By Thomas B. Curran, S.J.
“Life in the balance” is the mantra used by NCAA Division II schools, of which we at Rockhurst are a member. The NCAA claims that this is more than a mantra; it is their “way of proceeding.” This approach for our student athletes also resonates with how our institution attempts to proceed in the Jesuit enterprise of higher education.
Our way of proceeding is a matter of balancing two particular core values: cura personalis and cura apostolica. Cura personalis describes care for the whole person, which is accurate, but it is more than that. All of the Jesuit works are rooted in the Spiritual Exercises of St. Ignatius Loyola. The goal of these Exercises is union with God, the end for which we are created. Cura personalis, in its origins, is the mutual concern expressed and manifested between the spiritual director and the one making the exercises. Simply put, they are companions on this journey in the experience of God.
Cura apostolica is the care for the apostolate, the work, or the enterprise. Rockhurst is one of the smaller Jesuit universities. Additionally, it is deemed by the Carnegie classifications in the category of Master’s Colleges & Universities: Larger Programs, based on the number of degrees we offer on both the undergraduate and graduate levels. In our Jesuit status as well as in our academic classification, we need to demonstrate cura apostolica. Caring for the apostolate means attending to our current budgetary concerns, as well as ensuring our sustainability in every sense of the word. It means living in the tension between the already and the not yet.
Here are two examples of how we practice living in that tension. The first is found in the creation of our annual operating budget. This begins with identifying priorities. Salary increases, market adjustments, and striving toward living wages are among our top priorities. These are the first items placed into our budget, and they are the last that come out when there need to be reductions or cuts in expenses. As a smaller, tuition-driven institution, equipped with a very modest endowment, we have no other major sources of revenue. We achieve a yearly balanced budget by making sure several key financial indicators perform positively. We have little, if any, margin for errors or poor performance in the key indicators.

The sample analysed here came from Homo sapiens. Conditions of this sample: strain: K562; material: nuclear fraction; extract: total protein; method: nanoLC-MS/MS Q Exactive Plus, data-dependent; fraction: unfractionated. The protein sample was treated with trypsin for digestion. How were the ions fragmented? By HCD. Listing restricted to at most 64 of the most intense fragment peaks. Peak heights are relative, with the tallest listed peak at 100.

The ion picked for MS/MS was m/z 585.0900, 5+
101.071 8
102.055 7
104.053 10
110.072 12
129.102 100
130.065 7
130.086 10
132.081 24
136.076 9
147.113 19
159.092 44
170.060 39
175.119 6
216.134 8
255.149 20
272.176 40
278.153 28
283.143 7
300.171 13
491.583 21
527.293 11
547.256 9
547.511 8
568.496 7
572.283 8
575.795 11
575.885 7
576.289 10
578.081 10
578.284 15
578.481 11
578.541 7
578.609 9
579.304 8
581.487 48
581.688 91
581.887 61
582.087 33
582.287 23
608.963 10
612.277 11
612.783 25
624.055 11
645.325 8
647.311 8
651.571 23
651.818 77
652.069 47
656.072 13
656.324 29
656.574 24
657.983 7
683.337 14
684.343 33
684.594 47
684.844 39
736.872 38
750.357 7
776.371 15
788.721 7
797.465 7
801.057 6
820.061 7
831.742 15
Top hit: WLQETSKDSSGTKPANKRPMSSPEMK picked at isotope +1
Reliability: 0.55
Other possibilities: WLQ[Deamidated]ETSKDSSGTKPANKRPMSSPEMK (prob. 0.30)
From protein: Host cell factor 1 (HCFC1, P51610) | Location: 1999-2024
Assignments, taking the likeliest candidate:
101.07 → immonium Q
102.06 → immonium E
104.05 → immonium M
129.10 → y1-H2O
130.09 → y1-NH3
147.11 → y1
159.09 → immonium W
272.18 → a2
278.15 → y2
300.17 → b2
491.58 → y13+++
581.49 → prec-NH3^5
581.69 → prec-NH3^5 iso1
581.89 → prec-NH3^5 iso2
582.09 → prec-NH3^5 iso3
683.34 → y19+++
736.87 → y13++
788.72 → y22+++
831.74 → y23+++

In some instances, we had to reduce the percentage of increase, substitute it with a bonus, or outright delay it. The reason was always the same: balancing this desire of cura personalis against the pressures and requirements placed upon the institution in its practice of cura apostolica. Attention to ratios given by our accrediting agencies, credit ratings expected by our lending institutions, or ratings from the Department of Education alert us to external criteria as part of our overall care for the institution, but they are not sufficient in themselves. An unbalanced budget and negative rating in any of these measures could result in serious harm to the university’s reputation and its ability to recruit students. This places even greater pressure upon the university. An inability to keep the university viable makes the practice of cura personalis a moot point.
The second example is when an institution has reached a point where a restructuring is necessary. Without a major overhaul, including the need for a reduction in force, that is, layoffs, the continuation of the apostolate itself would be in jeopardy. In this scenario, the tension of attending to both cura personalis and cura apostolica could not be more urgent. Thoughtful and intentional action in both values is consistent with our identity as a Jesuit university. Attention must be given to both. Those who will no longer be part of the enterprise should expect the following: generous severance packages; counseling; and an engagement with agencies for retooling and professional career development.
If we hire for mission, the corollary is to follow our mission when we say goodbye to our companions in our Jesuit enterprise. It is not a pleasant time for anyone. However, the university must address the acute need to live within its means. Doing so will position the apostolate to survive the crisis and then grow it into a stronger university that returns to demonstrating cura personalis with salary increases and professional development.
So living in the balance is a challenge across our university. In order to have credibility everywhere in our work, Rockhurst needs to show how it balances the demonstration of cura personalis with cura apostolica. It is our way of proceeding and moving toward the end for which we were founded. This is our Jesuit way of giving greater glory to God.